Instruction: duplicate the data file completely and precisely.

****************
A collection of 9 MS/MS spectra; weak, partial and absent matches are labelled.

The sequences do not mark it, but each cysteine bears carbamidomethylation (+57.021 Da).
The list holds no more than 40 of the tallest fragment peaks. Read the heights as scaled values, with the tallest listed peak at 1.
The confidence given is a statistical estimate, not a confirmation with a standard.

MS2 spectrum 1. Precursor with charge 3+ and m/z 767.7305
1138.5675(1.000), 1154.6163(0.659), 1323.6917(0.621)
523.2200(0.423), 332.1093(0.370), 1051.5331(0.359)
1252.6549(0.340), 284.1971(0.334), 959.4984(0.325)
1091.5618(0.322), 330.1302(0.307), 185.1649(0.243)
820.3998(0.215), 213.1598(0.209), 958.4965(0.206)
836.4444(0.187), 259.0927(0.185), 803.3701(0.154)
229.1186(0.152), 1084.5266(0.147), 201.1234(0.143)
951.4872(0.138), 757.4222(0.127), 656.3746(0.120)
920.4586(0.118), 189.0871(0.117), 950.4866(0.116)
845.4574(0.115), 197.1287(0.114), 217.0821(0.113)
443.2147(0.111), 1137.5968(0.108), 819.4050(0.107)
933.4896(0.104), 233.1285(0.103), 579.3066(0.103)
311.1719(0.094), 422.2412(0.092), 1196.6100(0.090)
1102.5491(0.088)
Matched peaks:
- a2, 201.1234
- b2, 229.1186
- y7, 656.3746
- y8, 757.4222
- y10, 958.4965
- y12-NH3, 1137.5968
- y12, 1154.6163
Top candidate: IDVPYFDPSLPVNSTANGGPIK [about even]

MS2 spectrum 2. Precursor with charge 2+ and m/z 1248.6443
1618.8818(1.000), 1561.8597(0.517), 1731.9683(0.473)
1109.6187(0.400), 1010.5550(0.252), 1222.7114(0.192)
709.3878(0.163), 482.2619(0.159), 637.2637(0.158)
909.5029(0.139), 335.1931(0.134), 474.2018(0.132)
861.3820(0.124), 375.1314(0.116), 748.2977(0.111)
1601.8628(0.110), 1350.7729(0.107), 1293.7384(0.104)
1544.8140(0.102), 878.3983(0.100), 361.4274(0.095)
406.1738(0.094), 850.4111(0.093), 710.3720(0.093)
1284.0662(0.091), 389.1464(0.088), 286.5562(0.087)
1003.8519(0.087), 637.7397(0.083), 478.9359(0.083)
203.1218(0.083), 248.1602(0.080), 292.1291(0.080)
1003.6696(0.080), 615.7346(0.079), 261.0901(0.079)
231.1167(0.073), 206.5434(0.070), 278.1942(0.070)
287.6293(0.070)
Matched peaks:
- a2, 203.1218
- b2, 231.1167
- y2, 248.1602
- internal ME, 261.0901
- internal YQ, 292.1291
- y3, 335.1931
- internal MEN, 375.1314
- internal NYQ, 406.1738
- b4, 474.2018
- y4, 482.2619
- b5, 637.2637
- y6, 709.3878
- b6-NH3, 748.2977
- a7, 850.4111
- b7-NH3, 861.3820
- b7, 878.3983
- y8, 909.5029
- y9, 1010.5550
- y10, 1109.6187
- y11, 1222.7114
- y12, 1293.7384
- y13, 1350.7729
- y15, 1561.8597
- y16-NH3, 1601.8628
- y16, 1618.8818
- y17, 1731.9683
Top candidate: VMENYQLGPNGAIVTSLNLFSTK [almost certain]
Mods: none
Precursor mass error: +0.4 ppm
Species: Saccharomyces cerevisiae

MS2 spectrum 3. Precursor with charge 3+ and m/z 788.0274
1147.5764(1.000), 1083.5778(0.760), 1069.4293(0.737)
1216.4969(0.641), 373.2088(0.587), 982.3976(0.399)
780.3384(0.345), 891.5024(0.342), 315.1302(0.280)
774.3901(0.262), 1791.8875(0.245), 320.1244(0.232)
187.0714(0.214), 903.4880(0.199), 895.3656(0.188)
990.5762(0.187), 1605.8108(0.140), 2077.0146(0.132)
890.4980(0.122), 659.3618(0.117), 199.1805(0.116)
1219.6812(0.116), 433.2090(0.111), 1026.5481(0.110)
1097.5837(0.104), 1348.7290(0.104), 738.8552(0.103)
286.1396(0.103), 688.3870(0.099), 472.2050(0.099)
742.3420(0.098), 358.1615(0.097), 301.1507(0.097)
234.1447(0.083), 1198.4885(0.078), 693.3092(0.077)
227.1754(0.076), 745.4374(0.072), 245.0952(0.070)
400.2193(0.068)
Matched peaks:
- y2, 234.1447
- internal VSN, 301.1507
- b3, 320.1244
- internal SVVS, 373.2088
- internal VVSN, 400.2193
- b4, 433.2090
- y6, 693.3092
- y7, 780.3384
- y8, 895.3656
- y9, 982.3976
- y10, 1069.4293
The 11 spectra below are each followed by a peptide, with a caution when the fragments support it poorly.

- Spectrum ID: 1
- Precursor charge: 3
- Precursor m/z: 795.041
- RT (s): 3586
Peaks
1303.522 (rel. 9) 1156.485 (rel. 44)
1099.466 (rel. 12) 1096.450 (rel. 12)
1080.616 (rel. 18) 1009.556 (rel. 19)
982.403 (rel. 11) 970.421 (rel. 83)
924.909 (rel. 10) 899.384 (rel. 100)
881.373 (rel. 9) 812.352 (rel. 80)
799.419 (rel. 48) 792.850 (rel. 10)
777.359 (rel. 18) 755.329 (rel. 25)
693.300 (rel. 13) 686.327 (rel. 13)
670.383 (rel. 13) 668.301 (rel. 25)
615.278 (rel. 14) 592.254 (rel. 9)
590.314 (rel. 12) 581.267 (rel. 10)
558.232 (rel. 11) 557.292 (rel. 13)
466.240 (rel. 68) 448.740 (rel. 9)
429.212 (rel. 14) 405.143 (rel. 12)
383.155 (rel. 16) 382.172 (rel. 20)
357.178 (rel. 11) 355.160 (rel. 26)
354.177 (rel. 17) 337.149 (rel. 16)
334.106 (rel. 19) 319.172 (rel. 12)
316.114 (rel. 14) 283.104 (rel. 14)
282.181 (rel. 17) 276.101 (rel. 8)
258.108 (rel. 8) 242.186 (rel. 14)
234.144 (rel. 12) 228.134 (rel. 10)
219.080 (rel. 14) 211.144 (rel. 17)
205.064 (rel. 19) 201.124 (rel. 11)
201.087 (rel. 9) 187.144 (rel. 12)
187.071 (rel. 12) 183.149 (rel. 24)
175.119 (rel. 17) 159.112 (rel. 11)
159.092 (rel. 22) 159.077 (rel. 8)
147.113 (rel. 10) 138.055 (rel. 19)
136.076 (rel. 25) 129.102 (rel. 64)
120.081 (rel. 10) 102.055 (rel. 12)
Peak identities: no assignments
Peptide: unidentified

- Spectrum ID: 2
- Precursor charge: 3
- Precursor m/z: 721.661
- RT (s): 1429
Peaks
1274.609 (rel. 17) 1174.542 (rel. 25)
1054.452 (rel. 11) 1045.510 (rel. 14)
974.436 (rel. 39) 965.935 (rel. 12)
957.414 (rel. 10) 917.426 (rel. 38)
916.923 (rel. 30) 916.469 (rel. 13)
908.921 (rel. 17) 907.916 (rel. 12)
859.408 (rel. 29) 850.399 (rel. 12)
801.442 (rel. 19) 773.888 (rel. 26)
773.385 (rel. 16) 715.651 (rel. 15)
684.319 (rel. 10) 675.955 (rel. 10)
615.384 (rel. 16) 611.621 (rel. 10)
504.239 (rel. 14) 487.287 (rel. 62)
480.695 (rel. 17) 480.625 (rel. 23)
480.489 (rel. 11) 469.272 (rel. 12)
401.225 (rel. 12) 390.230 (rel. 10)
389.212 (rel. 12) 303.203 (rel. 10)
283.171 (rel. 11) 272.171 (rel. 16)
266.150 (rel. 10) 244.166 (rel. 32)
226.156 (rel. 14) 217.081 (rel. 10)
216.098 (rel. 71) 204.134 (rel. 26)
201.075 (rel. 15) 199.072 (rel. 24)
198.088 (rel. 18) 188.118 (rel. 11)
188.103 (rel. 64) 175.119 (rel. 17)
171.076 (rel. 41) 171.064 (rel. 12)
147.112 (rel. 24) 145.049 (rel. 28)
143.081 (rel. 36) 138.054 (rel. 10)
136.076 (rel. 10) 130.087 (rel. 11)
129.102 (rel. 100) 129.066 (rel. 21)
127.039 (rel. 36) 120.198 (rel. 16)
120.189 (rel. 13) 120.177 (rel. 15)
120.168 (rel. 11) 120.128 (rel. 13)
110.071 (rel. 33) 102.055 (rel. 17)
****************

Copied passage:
A collection of 9 MS/MS spectra; weak, partial and absent matches are labelled.

The sequences do not mark it, but each cysteine bears carbamidomethylation (+57.021 Da).
The list holds no more than 40 of the tallest fragment peaks. Read the heights as scaled values, with the tallest listed peak at 1.
The confidence given is a statistical estimate, not a confirmation with a standard.

MS2 spectrum 1. Precursor with charge 3+ and m/z 767.7305
1138.5675(1.000), 1154.6163(0.659), 1323.6917(0.621)
523.2200(0.423), 332.1093(0.370), 1051.5331(0.359)
1252.6549(0.340), 284.1971(0.334), 959.4984(0.325)
1091.5618(0.322), 330.1302(0.307), 185.1649(0.243)
820.3998(0.215), 213.1598(0.209), 958.4965(0.206)
836.4444(0.187), 259.0927(0.185), 803.3701(0.154)
229.1186(0.152), 1084.5266(0.147), 201.1234(0.143)
951.4872(0.138), 757.4222(0.127), 656.3746(0.120)
920.4586(0.118), 189.0871(0.117), 950.4866(0.116)
845.4574(0.115), 197.1287(0.114), 217.0821(0.113)
443.2147(0.111), 1137.5968(0.108), 819.4050(0.107)
933.4896(0.104), 233.1285(0.103), 579.3066(0.103)
311.1719(0.094), 422.2412(0.092), 1196.6100(0.090)
1102.5491(0.088)
Matched peaks:
- a2, 201.1234
- b2, 229.1186
- y7, 656.3746
- y8, 757.4222
- y10, 958.4965
- y12-NH3, 1137.5968
- y12, 1154.6163
Top candidate: IDVPYFDPSLPVNSTANGGPIK [about even]

MS2 spectrum 2. Precursor with charge 2+ and m/z 1248.6443
1618.8818(1.000), 1561.8597(0.517), 1731.9683(0.473)
1109.6187(0.400), 1010.5550(0.252), 1222.7114(0.192)
709.3878(0.163), 482.2619(0.159), 637.2637(0.158)
909.5029(0.139), 335.1931(0.134), 474.2018(0.132)
861.3820(0.124), 375.1314(0.116), 748.2977(0.111)
1601.8628(0.110), 1350.7729(0.107), 1293.7384(0.104)
1544.8140(0.102), 878.3983(0.100), 361.4274(0.095)
406.1738(0.094), 850.4111(0.093), 710.3720(0.093)
1284.0662(0.091), 389.1464(0.088), 286.5562(0.087)
1003.8519(0.087), 637.7397(0.083), 478.9359(0.083)
203.1218(0.083), 248.1602(0.080), 292.1291(0.080)
1003.6696(0.080), 615.7346(0.079), 261.0901(0.079)
231.1167(0.073), 206.5434(0.070), 278.1942(0.070)
287.6293(0.070)
Matched peaks:
- a2, 203.1218
- b2, 231.1167
- y2, 248.1602
- internal ME, 261.0901
- internal YQ, 292.1291
- y3, 335.1931
- internal MEN, 375.1314
- internal NYQ, 406.1738
- b4, 474.2018
- y4, 482.2619
- b5, 637.2637
- y6, 709.3878
- b6-NH3, 748.2977
- a7, 850.4111
- b7-NH3, 861.3820
- b7, 878.3983
- y8, 909.5029
- y9, 1010.5550
- y10, 1109.6187
- y11, 1222.7114
- y12, 1293.7384
- y13, 1350.7729
- y15, 1561.8597
- y16-NH3, 1601.8628
- y16, 1618.8818
- y17, 1731.9683
Top candidate: VMENYQLGPNGAIVTSLNLFSTK [almost certain]
Mods: none
Precursor mass error: +0.4 ppm
Species: Saccharomyces cerevisiae

MS2 spectrum 3. Precursor with charge 3+ and m/z 788.0274
1147.5764(1.000), 1083.5778(0.760), 1069.4293(0.737)
1216.4969(0.641), 373.2088(0.587), 982.3976(0.399)
780.3384(0.345), 891.5024(0.342), 315.1302(0.280)
774.3901(0.262), 1791.8875(0.245), 320.1244(0.232)
187.0714(0.214), 903.4880(0.199), 895.3656(0.188)
990.5762(0.187), 1605.8108(0.140), 2077.0146(0.132)
890.4980(0.122), 659.3618(0.117), 199.1805(0.116)
1219.6812(0.116), 433.2090(0.111), 1026.5481(0.110)
1097.5837(0.104), 1348.7290(0.104), 738.8552(0.103)
286.1396(0.103), 688.3870(0.099), 472.2050(0.099)
742.3420(0.098), 358.1615(0.097), 301.1507(0.097)
234.1447(0.083), 1198.4885(0.078), 693.3092(0.077)
227.1754(0.076), 745.4374(0.072), 245.0952(0.070)
400.2193(0.068)
Matched peaks:
- y2, 234.1447
- internal VSN, 301.1507
- b3, 320.1244
- internal SVVS, 373.2088
- internal VVSN, 400.2193
- b4, 433.2090
- y6, 693.3092
- y7, 780.3384
- y8, 895.3656
- y9, 982.3976
- y10, 1069.4293
The 11 spectra below are each followed by a peptide, with a caution when the fragments support it poorly.

- Spectrum ID: 1
- Precursor charge: 3
- Precursor m/z: 795.041
- RT (s): 3586
Peaks
1303.522 (rel. 9) 1156.485 (rel. 44)
1099.466 (rel. 12) 1096.450 (rel. 12)
1080.616 (rel. 18) 1009.556 (rel. 19)
982.403 (rel. 11) 970.421 (rel. 83)
924.909 (rel. 10) 899.384 (rel. 100)
881.373 (rel. 9) 812.352 (rel. 80)
799.419 (rel. 48) 792.850 (rel. 10)
777.359 (rel. 18) 755.329 (rel. 25)
693.300 (rel. 13) 686.327 (rel. 13)
670.383 (rel. 13) 668.301 (rel. 25)
615.278 (rel. 14) 592.254 (rel. 9)
590.314 (rel. 12) 581.267 (rel. 10)
558.232 (rel. 11) 557.292 (rel. 13)
466.240 (rel. 68) 448.740 (rel. 9)
429.212 (rel. 14) 405.143 (rel. 12)
383.155 (rel. 16) 382.172 (rel. 20)
357.178 (rel. 11) 355.160 (rel. 26)
354.177 (rel. 17) 337.149 (rel. 16)
334.106 (rel. 19) 319.172 (rel. 12)
316.114 (rel. 14) 283.104 (rel. 14)
282.181 (rel. 17) 276.101 (rel. 8)
258.108 (rel. 8) 242.186 (rel. 14)
234.144 (rel. 12) 228.134 (rel. 10)
219.080 (rel. 14) 211.144 (rel. 17)
205.064 (rel. 19) 201.124 (rel. 11)
201.087 (rel. 9) 187.144 (rel. 12)
187.071 (rel. 12) 183.149 (rel. 24)
175.119 (rel. 17) 159.112 (rel. 11)
159.092 (rel. 22) 159.077 (rel. 8)
147.113 (rel. 10) 138.055 (rel. 19)
136.076 (rel. 25) 129.102 (rel. 64)
120.081 (rel. 10) 102.055 (rel. 12)
Peak identities: no assignments
Peptide: unidentified

- Spectrum ID: 2
- Precursor charge: 3
- Precursor m/z: 721.661
- RT (s): 1429
Peaks
1274.609 (rel. 17) 1174.542 (rel. 25)
1054.452 (rel. 11) 1045.510 (rel. 14)
974.436 (rel. 39) 965.935 (rel. 12)
957.414 (rel. 10) 917.426 (rel. 38)
916.923 (rel. 30) 916.469 (rel. 13)
908.921 (rel. 17) 907.916 (rel. 12)
859.408 (rel. 29) 850.399 (rel. 12)
801.442 (rel. 19) 773.888 (rel. 26)
773.385 (rel. 16) 715.651 (rel. 15)
684.319 (rel. 10) 675.955 (rel. 10)
615.384 (rel. 16) 611.621 (rel. 10)
504.239 (rel. 14) 487.287 (rel. 62)
480.695 (rel. 17) 480.625 (rel. 23)
480.489 (rel. 11) 469.272 (rel. 12)
401.225 (rel. 12) 390.230 (rel. 10)
389.212 (rel. 12) 303.203 (rel. 10)
283.171 (rel. 11) 272.171 (rel. 16)
266.150 (rel. 10) 244.166 (rel. 32)
226.156 (rel. 14) 217.081 (rel. 10)
216.098 (rel. 71) 204.134 (rel. 26)
201.075 (rel. 15) 199.072 (rel. 24)
198.088 (rel. 18) 188.118 (rel. 11)
188.103 (rel. 64) 175.119 (rel. 17)
171.076 (rel. 41) 171.064 (rel. 12)
147.112 (rel. 24) 145.049 (rel. 28)
143.081 (rel. 36) 138.054 (rel. 10)
136.076 (rel. 10) 130.087 (rel. 11)
129.102 (rel. 100) 129.066 (rel. 21)
127.039 (rel. 36) 120.198 (rel. 16)
120.189 (rel. 13) 120.177 (rel. 15)
120.168 (rel. 11) 120.128 (rel. 13)
110.071 (rel. 33) 102.055 (rel. 17)